Horse Breed: Kerry Bog Pony

Horse Breed: Kerry Bog Pony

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Horse Breed: Kerry Bog Pony - Globetrotting horse riding holidays

Name of breed: Kerry Bog Pony

Country of origin: Ireland

Breed origin: As its name suggests, the Kerry Bog Pony originated in Kerry, a county in the southwest of Ireland. DNA testing has revealed that it shares ancient roots with breeds from northern Europe such as the Icelandic horse and Shetland pony. This is hardly surprising, as the Kerry Bog Pony is similarly small, tough and full of character. Until machinery began to take over traditional Irish farming practices in the 1960s, these ponies were used for all sorts of jobs including seaweed harvesting, transporting fresh milk to the creameries and – the penny drops – carting turf. Turf is a product of Irish peat bogs and to this day it is cut, laid out to dry, then taken off the bog to be used as fuel for cooking and heating.

Kerry Bog Ponies were the only ponies small and strong enough to navigate the treacherous and steep terrain of Kerry’s mountains and bogs while carrying a load or a rider – and sometimes both. They were also hardy enough to withstand the harsh winters on their own, and survive on the native heath and shrubs.

In 1756, Dr Charles Smith said of these ponies,
‘The little hobbies of the country are the properest horses to travel through it; and a man must abandon himself intirely to their guidance, which will answer much better than if one should strive to manage and direct their footsteps […] they climb over the most rugged rocks, and both ascend and descend the steepest precipices with great facility and safety; are so light, as to skim over waving bogs and morasses without sinking, where heavier horses would certainly perish […] add to this their gait is ambling, which is extremely easy.’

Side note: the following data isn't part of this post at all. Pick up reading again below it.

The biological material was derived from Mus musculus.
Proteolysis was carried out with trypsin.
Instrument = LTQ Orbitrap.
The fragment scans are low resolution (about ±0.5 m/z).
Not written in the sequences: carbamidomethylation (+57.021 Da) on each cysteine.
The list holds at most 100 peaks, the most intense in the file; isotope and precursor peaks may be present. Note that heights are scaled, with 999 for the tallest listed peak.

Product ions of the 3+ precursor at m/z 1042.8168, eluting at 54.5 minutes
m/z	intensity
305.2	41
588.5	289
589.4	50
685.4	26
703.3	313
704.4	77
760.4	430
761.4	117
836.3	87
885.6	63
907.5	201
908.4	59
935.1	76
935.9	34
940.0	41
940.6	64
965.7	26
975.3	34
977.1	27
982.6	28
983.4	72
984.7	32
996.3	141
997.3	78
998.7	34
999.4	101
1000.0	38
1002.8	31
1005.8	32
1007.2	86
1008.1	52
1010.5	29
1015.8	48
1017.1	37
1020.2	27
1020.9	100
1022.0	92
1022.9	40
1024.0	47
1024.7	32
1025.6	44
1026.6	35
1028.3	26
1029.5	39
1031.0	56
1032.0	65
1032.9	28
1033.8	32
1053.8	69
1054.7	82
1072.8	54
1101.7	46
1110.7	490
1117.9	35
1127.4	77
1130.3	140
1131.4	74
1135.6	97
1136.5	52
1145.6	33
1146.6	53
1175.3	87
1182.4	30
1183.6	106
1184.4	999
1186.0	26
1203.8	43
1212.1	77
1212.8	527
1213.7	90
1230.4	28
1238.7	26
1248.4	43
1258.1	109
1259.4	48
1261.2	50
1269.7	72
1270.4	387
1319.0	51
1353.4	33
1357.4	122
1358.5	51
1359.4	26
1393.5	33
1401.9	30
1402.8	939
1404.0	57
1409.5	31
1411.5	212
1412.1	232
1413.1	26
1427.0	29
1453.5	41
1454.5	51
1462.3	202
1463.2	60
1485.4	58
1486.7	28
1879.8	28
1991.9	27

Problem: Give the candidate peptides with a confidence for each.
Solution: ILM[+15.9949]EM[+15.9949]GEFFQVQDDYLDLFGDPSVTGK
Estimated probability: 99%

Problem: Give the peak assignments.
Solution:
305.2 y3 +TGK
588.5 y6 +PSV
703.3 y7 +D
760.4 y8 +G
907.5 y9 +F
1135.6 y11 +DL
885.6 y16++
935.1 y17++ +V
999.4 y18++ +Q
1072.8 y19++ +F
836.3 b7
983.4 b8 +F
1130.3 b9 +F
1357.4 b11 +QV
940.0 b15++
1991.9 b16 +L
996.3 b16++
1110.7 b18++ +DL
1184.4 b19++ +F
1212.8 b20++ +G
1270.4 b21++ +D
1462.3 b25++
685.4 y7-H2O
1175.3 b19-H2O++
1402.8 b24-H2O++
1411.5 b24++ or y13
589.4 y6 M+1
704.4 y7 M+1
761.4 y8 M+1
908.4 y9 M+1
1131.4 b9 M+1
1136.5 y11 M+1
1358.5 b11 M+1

Given the importance of Kerry Bog Ponies to the families they served, it’s hard to imagine the breed dying out. But like so many working horse breeds, it was on the verge of extinction by the late 20th century. A survey in 1992 found a mere 20 mares and six stallions remaining. In the end, the breed was saved by a handful of dedicated people who recognised its perfect suitability as a children’s pony.

Distinguishing features: Thanks to its history as a working animal, the Kerry Bog Pony has incredible strength and endurance, with strong bones and a compact, muscular body. The cannon and pastern are short, the hooves are upright and the neck is strong. Its height varies from 10 to 11.2 hands high and many colours are seen, although bay and chestnut are the most common. The breed is known for its intelligent head and large, gentle eyes. It has a gentle, willing temperament and, like most ponies, bucketloads of character.

Modern day Kerry Bog Pony: Nowadays, these ponies are popular with children thanks to their fun-loving yet calm character and their willingness to give anything a go, from ridden classes to cross country. They are also well loved by adults, especially as driving ponies.

References: Horse Sport Ireland, The Kerry Bog Pony Cooperative Society.

Image credits: Heather Moreton, The Kerry Bog Pony Cooperative Society. William Micklem.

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